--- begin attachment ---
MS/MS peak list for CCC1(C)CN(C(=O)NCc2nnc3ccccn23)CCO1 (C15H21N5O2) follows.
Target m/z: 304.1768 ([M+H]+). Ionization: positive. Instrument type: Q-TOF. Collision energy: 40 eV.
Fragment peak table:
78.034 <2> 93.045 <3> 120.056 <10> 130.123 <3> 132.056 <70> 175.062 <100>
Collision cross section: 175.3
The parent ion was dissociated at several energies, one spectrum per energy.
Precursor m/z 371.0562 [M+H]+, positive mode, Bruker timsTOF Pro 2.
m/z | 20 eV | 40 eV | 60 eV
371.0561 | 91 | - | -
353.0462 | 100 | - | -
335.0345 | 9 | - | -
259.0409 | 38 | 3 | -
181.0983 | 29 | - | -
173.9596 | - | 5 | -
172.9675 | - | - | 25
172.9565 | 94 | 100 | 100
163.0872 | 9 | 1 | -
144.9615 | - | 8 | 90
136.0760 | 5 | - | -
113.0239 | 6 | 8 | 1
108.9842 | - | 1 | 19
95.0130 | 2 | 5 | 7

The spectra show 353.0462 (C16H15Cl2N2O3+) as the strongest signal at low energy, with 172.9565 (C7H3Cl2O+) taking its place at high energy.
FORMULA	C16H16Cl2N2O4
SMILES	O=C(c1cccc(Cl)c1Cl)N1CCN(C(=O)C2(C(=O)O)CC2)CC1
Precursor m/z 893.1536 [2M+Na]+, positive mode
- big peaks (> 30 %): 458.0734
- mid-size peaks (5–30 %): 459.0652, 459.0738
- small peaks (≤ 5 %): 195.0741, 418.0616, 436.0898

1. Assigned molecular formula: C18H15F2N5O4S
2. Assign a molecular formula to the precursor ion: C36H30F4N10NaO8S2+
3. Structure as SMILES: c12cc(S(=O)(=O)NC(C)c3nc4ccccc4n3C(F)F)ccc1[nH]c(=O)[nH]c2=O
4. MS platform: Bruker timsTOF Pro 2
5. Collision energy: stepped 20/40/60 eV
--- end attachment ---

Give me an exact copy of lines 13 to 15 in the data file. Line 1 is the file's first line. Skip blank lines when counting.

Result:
181.0983 | 29 | - | -
173.9596 | - | 5 | -
172.9675 | - | - | 25